This Week I Loved…

Reliving our visit to the Hagia Sophia in Istanbul.Istanbul611 A new bedside reading nook for my husband. (PS. This is an awesome, low budget, small space solution for a bedside table!)booknook Dinner and drinks with the girls at The York on York in Highland Park.york A delicious blueberry pie and dinner with friends.pie A visit with my ASID chapter to the Sirtaj boutique hotel in Beverly Hills.sirtajThe chandelier tree in Silverlake. (Yes, literally a tree full of chandeliers!)
chandelier tree This monster zucchini from our garden!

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And these adorable stray kittens in Istanbul.Istanbul291

Hagia Sophia: A Treasure in Istanbul

It took us a couple days before finally getting to the Hagia Sophia in Istanbul, but oh! what an amazing place! In a way, I guess I’m glad we did this on our last full day in the city, because if we had seen it first it might have made everything that came after it seem less exciting. The Hagia Sophia as it stands now was built in the year 537, but it’s the third structure to stand in that location. (The first two were burned to the ground in riots.) Built as a Greek Orthodox church, it was converted into a mosque during Ottoman rule in 1453. Now it is officially a museum. A slew of restoration projects over many years have once again revealed some of the Christian imagery that was painted or plastered over when it became a mosque, but living in the same space still are the names of prophets written in Arabic calligraphy. (It strikes me as an important message in today’s world for evidence of these two faiths to live side-by-side like this under one roof.) The sanctuary inside is enormous, beautifully constructed of marble and stone, with seemingly no surface untouched by decorative details like painted patterns or incredible mosaic frescos made with gold tiles. Certainly pictures could not fully do this place justice!

Istanbul510 Upon entering, we were greeted by a set of these rather imposing looking doors. They actually predate the current structure, and are too tall for the doorway they are in so they are built into the floor and cannot be closed.Istanbul512 Immediately, the pattern and detail begins in the first hallway.Istanbul515 At the end of this entrance hallway we saw our first mocaic, a scene of Emporer Justinian gifting the Hagia Sophia to the Christ Child. Istanbul517On the interior dorrs, you can still see markings where the cross was removed and replaced instead with this arrow-like symbol often seen in the Muslim faith.
Istanbul520 Sometimes it was difficult to discern which details were painted and which were mosaic, because of the attention paid to detail in the design.Istanbul522The first time you step into the sanctuary, it’s admittedly a little overwhelming! The space is several stories tall, the dome gilt with gold leaf. The flowers in the four corners around the dome were revealed in a recent restoration project to be covering images of angels from the days when it was a church. You can see the face of one that was recovered in the lower left-hand flower. (In the Muslim religion, no pictorial depictions are allowed, which is why the preferred decoration in mosques has more to do with pattern and calligraphy. All images in the sanctuary were covered over with paint and/or plaster when it was converted to a mosque.)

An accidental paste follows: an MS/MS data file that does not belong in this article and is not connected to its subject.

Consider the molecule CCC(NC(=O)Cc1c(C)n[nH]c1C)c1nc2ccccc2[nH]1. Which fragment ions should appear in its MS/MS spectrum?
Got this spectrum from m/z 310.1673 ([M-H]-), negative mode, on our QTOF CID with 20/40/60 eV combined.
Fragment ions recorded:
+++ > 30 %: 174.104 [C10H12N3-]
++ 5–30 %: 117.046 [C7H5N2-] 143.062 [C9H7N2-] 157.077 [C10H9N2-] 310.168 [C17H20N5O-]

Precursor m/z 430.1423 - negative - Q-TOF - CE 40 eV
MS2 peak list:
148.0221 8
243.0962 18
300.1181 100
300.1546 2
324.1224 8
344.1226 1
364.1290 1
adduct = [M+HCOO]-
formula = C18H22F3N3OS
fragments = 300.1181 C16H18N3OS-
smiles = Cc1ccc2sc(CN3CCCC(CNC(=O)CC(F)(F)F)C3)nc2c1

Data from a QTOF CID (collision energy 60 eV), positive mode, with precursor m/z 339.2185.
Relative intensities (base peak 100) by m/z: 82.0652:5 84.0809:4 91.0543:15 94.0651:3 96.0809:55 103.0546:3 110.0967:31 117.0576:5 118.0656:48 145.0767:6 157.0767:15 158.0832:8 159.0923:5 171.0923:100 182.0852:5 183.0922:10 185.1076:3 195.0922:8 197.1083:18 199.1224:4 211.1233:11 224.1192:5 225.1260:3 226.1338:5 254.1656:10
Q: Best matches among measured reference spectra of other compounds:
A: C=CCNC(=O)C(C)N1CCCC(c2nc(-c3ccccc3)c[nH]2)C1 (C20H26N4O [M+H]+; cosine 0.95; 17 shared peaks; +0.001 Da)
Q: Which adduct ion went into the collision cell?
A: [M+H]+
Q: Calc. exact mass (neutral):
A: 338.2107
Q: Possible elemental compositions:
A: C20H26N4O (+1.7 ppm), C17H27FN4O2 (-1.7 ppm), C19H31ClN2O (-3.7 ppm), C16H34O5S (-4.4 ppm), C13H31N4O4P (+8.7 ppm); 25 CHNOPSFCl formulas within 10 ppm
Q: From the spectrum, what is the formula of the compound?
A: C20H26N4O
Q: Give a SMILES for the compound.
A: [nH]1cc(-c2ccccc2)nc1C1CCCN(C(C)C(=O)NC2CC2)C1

Istanbul523Incredible amounts of beautiful marble can be found all over, on walls, floors, columns, you name it. Much of it had been imported from Egypt at the time the Hagia Sophia was built, and some marble types were rare even then.
Istanbul530 Each column is topped with some of the finest carvings I’ve ever seen. It all seems so finely detailed, and perfectly executed. Istanbul531 Istanbul536 This tile mosaic of the Madonna and Christ Child had been covered with plaster before the restoration projects began. Istanbul546 All of the corridors have high ceilings and low-hanging chandeliers, which used to be candle-lit and needed to be close to the ground so they could be reached easily. And while the more modern lighting throughout the entire building was certainly helpful, there was plenty of natural lighting flooding in through large windows and skylights.Istanbul550 Istanbul551 In order to get up t the second level of the sanctuary, we used a dark, undecorated corridor and system of ramps, which were apparently used during construction for pushing, dragging, or rolling materials to the upper levels.Istanbul554 Istanbul590 The sheer size of the space was even more apparent from above, where we could see how small the people below seemed. Istanbul561 Sadly in the years before the Hagia Sophia had proper protection as a museum, people would take the little tiles that made up the mosaics as souvenirs, so many of the frescos are missing the tiles that could be easily reached. Now of course there are security personnel to make sure no one gets too close to these. Istanbul562 But look at the incredible detail! Rosey cheeks, the shading of the beard, the folds in the clothing. Unbelievable! This is as detailed as any painting by one of the masters, but  this is made of tiles. We took our time browsing and taking in all of the mosaics on the second level. Istanbul564 Istanbul574 Istanbul578On the second level, we found this pattern, which we didn’t seem to come across on the ground level. It’s much darker than a lot of what we saw elsewhere.Istanbul570 Also, it was a treat being so much closer to the details on the ceiling of the sanctuary. (And there’s that previously hidden angel again!)Istanbul572 Istanbul589 We even found this little corridor of Iznik tiles, a signature of Turkey.Istanbul591 Back down on the ground level we snapped a few more pictures of this incredible space. Istanbul600 Towering marble columns were on all sides.Istanbul601 Istanbul606 Istanbul616